So you got offered a promotion, congratulations! You feel excited but, for some reason, you're not immediately inclined to jump at the opportunity. Turning it down feels like a mistake, but accepting it just doesn't feel right.
The truth is that, just because you've been offered a promotion doesn't mean that it's the right promotion for you. And before you go ahead and agree to bigger and more responsibilities, you have to decide if it's a smart move for your career.
Here are five times when it's OK to say no to a promotion.
1. The pay is not enough.
If you're offered a promotion, but the salary does not meet your expectations or match industry standards for the job role, it's OK to negotiate or say no. You're entitled to fair pay, and if a company isn't willing or able to pay you what you need or want, then it's up to you to decide whether it's worth accepting the promotion or seeking a new job elsewhere.
2. The title doesn't suffice.
If you're offered a promotion, but the title isn't one that reflects your advancement, it's OK to negotiate the title name or say no. When you move up in your career, you want your title to show that. If your company isn't willing or able to change your title, and you don't feel comfortable working under it, it's up to you to decide whether accepting the promotion or seeking a new job with a more fitting title elsewhere is better.
3. You don't want the higher position's responsibilities.
If you don't actually want the responsibilities of the higher position — for whatever reason — it's probably best that you turn down the promotion offer. Maybe you don't think that your current higher-ups have any semblance of a work-life balance, or maybe you're in a customer- or client-facing position that you enjoy right now, and the new position would take that face-to-face interaction away. Decide what's important to you, and whether or not the new job role is something that you're willing or ready to take on, before you make a decision on the promotion.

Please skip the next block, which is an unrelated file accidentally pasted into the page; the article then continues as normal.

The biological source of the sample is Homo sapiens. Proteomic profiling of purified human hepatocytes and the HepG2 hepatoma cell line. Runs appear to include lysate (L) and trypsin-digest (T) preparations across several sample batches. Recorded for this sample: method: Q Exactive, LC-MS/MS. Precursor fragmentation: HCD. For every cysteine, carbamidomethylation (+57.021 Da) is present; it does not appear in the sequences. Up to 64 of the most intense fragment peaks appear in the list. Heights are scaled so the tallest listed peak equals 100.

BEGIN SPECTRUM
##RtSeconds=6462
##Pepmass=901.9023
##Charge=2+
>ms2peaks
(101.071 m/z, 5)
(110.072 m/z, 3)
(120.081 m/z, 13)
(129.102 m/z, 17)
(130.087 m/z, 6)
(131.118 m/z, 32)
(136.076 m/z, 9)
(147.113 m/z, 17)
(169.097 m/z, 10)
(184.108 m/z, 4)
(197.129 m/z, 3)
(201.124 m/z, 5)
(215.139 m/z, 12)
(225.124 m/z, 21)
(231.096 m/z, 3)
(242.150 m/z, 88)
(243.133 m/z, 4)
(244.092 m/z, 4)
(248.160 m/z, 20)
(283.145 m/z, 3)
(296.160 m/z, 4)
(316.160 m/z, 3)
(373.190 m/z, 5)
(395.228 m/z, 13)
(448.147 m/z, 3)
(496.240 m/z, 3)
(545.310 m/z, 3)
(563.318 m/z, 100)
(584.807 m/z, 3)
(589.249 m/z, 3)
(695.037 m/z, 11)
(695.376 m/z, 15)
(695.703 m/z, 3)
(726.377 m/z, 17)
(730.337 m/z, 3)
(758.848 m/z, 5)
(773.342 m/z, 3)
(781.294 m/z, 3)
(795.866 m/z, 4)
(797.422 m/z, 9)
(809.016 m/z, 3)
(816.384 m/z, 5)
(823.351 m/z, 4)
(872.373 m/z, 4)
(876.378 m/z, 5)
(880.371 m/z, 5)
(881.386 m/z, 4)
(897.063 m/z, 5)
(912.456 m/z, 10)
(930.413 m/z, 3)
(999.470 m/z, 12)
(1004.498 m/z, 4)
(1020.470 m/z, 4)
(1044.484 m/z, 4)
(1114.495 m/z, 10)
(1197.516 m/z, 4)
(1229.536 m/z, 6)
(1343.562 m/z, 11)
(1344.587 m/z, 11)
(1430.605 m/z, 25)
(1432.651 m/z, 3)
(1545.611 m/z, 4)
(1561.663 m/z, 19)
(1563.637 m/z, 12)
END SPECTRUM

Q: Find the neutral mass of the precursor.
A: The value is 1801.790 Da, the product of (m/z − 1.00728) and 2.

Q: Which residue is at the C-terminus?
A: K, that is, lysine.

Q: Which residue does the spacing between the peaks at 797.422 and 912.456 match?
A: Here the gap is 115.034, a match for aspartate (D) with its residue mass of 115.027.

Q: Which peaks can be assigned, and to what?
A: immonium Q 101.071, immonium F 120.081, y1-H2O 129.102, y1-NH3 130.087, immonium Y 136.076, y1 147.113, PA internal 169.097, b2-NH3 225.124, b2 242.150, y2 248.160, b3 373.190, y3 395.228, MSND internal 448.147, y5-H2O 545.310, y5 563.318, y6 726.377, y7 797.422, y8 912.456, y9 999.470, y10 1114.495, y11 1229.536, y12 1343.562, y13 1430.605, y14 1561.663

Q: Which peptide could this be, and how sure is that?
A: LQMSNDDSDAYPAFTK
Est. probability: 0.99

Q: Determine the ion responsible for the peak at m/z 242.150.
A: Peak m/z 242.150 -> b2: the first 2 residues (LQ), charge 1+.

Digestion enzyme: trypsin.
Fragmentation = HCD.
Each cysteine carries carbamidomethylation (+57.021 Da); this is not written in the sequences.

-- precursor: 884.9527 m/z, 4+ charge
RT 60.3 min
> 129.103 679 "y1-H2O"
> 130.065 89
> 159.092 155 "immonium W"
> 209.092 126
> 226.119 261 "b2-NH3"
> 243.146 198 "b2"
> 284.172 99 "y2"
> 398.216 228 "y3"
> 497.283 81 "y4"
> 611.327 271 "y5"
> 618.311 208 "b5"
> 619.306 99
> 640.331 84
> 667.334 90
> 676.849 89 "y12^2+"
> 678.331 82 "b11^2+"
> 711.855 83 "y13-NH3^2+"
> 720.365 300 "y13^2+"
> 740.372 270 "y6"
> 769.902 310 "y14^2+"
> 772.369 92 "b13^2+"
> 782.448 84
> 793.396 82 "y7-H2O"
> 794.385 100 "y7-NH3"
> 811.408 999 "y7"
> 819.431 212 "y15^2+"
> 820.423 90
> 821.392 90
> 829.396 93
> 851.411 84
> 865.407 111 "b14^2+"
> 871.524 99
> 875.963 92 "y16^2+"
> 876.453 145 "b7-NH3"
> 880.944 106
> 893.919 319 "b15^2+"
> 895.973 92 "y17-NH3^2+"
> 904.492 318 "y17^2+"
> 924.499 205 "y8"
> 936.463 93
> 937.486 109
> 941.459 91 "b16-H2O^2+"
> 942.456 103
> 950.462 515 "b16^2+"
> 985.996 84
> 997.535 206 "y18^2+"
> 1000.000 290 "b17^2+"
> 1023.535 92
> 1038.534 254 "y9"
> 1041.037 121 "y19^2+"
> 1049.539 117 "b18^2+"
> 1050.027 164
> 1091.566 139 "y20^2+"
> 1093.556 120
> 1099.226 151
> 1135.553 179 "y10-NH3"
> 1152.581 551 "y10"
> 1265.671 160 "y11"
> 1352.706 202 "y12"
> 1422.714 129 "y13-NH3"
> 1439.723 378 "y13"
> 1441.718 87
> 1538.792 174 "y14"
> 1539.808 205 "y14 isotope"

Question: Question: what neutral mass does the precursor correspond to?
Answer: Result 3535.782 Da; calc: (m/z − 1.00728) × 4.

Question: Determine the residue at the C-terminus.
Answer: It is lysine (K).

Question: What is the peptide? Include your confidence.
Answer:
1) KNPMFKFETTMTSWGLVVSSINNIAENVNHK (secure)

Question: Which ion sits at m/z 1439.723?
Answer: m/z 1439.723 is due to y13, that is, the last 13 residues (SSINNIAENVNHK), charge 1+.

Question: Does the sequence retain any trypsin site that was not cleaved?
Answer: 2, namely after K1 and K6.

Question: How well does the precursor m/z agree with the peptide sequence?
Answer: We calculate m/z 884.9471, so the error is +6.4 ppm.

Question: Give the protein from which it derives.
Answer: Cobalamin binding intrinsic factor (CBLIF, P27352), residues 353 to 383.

4. The company culture is toxic.
If you work for a toxic company or boss, or the promotion would mean that you'd move into a position in which you'd work under a toxic boss, it might be best to turn down the promotion and look for a job elsewhere. Some people might decide to take the promotion to have that experience on their resume while seeking a new job, as well. Whatever the case, a toxic environment is not a healthy environment to foster a successful career, with or without a promotion.
5. The promotion would pigeon hole you.
If you're worried that if you take the promotion it'd put you in a box, perhaps it's best to pass up on it. If you're focusing in on your career path, and the promotion is a solid step forward, of course it'd likely be smart to take it. But if you want to keep your options open, and you feel that the promotion might mean more commitment than you're willing to make, you might not be ready for it. In that case, it's OK to say no.
AnnaMarie Houlis is a feminist, a freelance journalist and an adventure aficionado with an affinity for impulsive solo travel. She spends her days writing about women’s empowerment from around the world. You can follow her work on her blog, HerReport.org, and follow her journeys on Instagram @her_report, Twitter @herreport and Facebook.